Find a coach, advisor or friend you trust.

Be picky.
You want someone who can give you the space you need, while seeing you as the creative, evolving, special, and whole person you are – and standing ready to remind you of these truths whenever you need.

Beware of advice.

Lots of what is written for entrepreneurs and careers seekers is written for people who are anchored in a safe harbor, and no longer sailing through stormy seas. Living in limbo is an emotional trip, and it’s usually NOT the time to make big commitments or plug your pipeline with new prospects. That stage comes later.

Talk with our fellow sojourners.

Recognizing the wholeness and dignity of folk going through a similar passage is a great way to honor your own.

Be more than Do.

And pick things to do that really fit the process you’re in. Talk with people who care about you or people you want to know. Try something you’ve wanted to explore. Ask more questions. Check out things you are curious about, and hold ideas lightly.

Allow for the feelings.

The pain of loss may be with you for a while, along with anxiety and uncertainty about the future. Allow compassion for all of the feelings that come up.

Create new rituals.

When you’ve lost your bearings, and changed your circumstances, you may feel as if you have no structure. No more 6 am alarms demanding you get ready for work, Friday dates, Thursday team meetings or any of the patterns that give life a little predictability.

Everyone needs some structure and you can create flexible routines and rituals that support you through this passage. Maybe it’s a morning run. Monday morning tea with a friend. A scheduled time to write (that’s mine!). A call on Thursdays to a friend. Wednesday night basketball. Creating a gratitude journal and making daily entries.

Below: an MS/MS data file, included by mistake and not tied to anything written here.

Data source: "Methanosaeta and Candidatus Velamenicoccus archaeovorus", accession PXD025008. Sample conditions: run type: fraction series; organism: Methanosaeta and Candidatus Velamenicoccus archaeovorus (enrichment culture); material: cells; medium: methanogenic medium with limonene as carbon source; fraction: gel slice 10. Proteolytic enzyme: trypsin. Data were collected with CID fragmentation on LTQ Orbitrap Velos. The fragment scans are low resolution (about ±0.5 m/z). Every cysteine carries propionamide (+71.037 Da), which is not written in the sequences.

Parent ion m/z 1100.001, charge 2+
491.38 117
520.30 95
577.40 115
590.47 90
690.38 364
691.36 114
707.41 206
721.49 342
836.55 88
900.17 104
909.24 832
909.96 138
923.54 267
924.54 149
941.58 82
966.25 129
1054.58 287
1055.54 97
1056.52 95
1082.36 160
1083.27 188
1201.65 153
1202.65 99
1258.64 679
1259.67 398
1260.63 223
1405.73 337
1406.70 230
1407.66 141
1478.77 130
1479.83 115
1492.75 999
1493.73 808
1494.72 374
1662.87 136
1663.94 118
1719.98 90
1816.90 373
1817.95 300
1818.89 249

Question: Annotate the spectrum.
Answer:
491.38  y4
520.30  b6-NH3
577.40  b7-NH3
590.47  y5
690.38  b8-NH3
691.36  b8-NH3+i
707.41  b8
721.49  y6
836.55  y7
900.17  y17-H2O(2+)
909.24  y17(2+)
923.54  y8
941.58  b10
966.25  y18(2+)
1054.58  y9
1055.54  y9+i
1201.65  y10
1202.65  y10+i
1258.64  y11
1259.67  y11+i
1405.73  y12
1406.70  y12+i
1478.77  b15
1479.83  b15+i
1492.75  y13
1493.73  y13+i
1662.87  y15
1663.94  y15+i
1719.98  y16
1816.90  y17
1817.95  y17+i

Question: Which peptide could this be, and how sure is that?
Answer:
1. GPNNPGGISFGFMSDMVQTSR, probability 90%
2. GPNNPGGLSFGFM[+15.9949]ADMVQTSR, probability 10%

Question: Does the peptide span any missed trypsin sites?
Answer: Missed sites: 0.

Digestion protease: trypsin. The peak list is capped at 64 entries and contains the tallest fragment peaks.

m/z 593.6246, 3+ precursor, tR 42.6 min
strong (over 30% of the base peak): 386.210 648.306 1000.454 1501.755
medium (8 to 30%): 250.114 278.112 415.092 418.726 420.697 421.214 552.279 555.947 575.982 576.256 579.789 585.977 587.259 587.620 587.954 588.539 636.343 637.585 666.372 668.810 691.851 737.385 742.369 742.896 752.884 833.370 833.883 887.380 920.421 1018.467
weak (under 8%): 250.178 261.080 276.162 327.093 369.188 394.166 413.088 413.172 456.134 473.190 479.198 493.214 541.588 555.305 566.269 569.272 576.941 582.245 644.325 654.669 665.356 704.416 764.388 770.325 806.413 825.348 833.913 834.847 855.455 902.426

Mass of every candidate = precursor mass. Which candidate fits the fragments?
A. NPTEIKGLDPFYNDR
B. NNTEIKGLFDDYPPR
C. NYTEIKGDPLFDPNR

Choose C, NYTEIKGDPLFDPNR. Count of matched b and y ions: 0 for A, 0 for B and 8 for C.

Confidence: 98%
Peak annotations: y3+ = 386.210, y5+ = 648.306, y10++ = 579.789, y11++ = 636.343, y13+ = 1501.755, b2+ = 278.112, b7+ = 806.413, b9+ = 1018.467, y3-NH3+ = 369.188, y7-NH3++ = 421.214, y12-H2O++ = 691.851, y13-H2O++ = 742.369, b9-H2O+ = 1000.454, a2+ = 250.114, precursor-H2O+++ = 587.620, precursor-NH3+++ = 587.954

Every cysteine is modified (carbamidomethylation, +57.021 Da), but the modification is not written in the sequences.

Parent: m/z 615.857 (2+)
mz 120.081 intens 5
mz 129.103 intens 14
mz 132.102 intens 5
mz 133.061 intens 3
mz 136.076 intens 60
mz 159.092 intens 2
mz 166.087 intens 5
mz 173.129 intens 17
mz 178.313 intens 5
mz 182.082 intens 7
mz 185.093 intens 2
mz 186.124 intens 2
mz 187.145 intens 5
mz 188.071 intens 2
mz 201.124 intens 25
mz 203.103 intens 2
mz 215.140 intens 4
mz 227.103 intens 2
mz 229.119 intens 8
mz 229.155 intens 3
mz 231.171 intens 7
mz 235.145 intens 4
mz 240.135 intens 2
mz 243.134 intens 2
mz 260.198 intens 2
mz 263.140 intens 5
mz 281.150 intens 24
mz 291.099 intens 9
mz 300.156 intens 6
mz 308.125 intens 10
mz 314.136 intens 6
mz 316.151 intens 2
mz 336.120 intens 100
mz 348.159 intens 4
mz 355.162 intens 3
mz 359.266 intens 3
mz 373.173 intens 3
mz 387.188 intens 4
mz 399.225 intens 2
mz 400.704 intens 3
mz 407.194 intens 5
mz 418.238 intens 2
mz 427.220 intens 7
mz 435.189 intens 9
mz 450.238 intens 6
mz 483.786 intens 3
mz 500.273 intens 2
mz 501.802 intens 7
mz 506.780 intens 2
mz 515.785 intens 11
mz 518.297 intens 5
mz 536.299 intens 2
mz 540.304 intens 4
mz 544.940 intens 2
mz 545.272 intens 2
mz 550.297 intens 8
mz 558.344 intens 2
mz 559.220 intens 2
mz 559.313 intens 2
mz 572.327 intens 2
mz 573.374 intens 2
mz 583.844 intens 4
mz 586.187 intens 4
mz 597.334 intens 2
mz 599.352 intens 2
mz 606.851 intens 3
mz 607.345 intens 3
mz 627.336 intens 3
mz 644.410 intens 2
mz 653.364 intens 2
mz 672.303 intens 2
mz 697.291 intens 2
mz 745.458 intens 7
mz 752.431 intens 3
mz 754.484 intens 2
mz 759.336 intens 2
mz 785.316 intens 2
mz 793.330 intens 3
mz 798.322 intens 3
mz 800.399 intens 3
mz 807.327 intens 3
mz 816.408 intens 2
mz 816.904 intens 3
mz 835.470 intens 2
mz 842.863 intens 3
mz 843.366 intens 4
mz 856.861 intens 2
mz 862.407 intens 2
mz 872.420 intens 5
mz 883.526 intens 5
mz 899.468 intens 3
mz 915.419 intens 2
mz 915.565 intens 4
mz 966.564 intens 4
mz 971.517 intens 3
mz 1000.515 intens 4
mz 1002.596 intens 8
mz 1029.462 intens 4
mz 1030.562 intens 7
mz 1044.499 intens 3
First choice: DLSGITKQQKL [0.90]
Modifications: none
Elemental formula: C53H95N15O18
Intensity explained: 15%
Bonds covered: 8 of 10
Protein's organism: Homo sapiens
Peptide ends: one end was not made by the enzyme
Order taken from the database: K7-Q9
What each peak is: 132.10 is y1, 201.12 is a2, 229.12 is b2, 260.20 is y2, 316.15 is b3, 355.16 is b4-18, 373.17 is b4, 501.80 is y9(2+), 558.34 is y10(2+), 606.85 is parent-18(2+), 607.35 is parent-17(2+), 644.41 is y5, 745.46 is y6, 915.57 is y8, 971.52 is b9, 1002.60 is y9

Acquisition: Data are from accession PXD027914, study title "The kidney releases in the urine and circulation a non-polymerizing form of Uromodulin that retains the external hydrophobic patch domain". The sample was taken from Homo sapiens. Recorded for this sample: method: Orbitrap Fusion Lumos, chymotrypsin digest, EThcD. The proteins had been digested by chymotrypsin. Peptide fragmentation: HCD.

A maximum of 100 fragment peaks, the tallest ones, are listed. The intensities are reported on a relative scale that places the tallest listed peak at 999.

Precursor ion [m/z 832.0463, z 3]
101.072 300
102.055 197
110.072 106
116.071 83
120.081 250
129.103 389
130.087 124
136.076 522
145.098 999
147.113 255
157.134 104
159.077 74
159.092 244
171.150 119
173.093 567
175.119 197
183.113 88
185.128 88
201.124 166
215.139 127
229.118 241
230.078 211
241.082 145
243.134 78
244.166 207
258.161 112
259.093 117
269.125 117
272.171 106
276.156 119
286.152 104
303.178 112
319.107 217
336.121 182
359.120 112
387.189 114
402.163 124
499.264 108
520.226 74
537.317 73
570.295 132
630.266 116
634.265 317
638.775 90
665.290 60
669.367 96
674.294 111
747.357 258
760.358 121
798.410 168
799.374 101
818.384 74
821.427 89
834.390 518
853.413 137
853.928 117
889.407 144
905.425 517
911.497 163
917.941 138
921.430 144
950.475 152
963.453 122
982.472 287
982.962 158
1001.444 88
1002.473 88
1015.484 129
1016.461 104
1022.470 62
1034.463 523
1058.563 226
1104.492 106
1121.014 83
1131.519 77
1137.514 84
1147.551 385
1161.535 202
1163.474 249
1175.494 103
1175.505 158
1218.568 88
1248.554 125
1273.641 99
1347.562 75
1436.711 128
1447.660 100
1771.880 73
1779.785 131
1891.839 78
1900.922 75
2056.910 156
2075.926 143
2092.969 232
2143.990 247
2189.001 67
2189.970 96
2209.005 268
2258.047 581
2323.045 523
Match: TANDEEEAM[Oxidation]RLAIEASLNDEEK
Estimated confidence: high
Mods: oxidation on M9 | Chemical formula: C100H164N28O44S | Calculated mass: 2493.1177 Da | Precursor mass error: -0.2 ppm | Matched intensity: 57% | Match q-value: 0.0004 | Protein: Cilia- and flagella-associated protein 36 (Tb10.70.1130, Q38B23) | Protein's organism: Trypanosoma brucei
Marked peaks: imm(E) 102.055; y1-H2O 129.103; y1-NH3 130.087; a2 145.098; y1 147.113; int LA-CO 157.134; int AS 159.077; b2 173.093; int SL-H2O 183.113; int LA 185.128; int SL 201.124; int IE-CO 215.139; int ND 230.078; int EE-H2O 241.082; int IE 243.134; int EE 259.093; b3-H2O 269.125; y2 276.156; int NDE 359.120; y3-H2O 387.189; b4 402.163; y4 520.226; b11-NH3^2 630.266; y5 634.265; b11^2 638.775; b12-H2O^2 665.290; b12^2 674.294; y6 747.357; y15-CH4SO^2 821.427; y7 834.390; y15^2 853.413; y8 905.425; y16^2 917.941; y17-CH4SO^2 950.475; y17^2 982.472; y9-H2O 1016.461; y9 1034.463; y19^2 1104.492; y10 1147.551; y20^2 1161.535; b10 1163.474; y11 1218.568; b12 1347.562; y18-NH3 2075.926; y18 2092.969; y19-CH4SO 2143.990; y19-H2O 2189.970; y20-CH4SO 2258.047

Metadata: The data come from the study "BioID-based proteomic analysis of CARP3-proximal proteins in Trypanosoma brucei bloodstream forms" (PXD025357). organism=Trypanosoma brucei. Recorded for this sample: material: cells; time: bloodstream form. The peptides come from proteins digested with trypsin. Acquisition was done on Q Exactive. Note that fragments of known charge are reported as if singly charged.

Eventually the liminal stage will melt into a new beginning. Life marches on, to surprise, and, hopefully, delight you.


The poet David Whyte offers us words that speak to this stage:


Start close in,
don’t take the second step
or the third,
start with the first
close in,
the step you don’t want to take.

Start with
the ground
you know,
the pale ground
beneath your feet,
your own
way of starting
the conversation.

Start with your own
give up on other
people’s questions,
don’t let them
smother something

To find
another’s voice
your own voice,
wait until
that voice
becomes a
private ear
to another.

Start right now
take a small step
you can call your own
don’t follow
someone else’s
heroics, be humble
and focused,
start close in,
don’t mistake
that other
for your own.

Start close in,
don’t take the second step
or the third,
start with the first
close in,
the step you don’t want to take.

So now it’s your turn. Please tell me what the small steps you have taken that have led you though  liminal places into a beautiful new beginning.

2 Responses

  1. I so appreciate your writings, Sally! You stand out with your thoughtful, substantive articles!

    This one, in particular, reminds me of Eric Elnes’ book “Gift of the Dark Woods,” which takes a Christian view of the blessings of the in-between times.

    Christianity is not my main way of seeing the world, but I found the teachings of this book helpful, as my wife (a minister) taught them during Lent this year.

    I’d love to hear your take on this!

    1. How lovely to hear from you Doug. I look forward to reading the Elnes’ book. I am certainly not a Christian scholar, but I am drawn to the more mystery side of Christianity – so full of liminal possibilities. I didn’t write about it – yet – but the mystery of the three days at Easter time feels to me to be an archetypal journey through the liminal. Many people honor the joy of Easter – and occasionally think about Good Friday – the day of crucifixion. But there was a day in between that speaks to me about the journey through the liminal passage – the Saturday when no one knew what was happening – when all, for a moment, was lost, and when there was deep grief and no new beginning. I never heard people speak with any certainty about what CHrist was doing on that day. But to skip from Good Friday to Easter as some churches seem to do is to dishonor a dark, mysterious, liminal passageway. And learning to live with the liminal seems particularly critical for these times. Your thoughts – and maybe your wife can weigh in!!! Thanks again for sharing.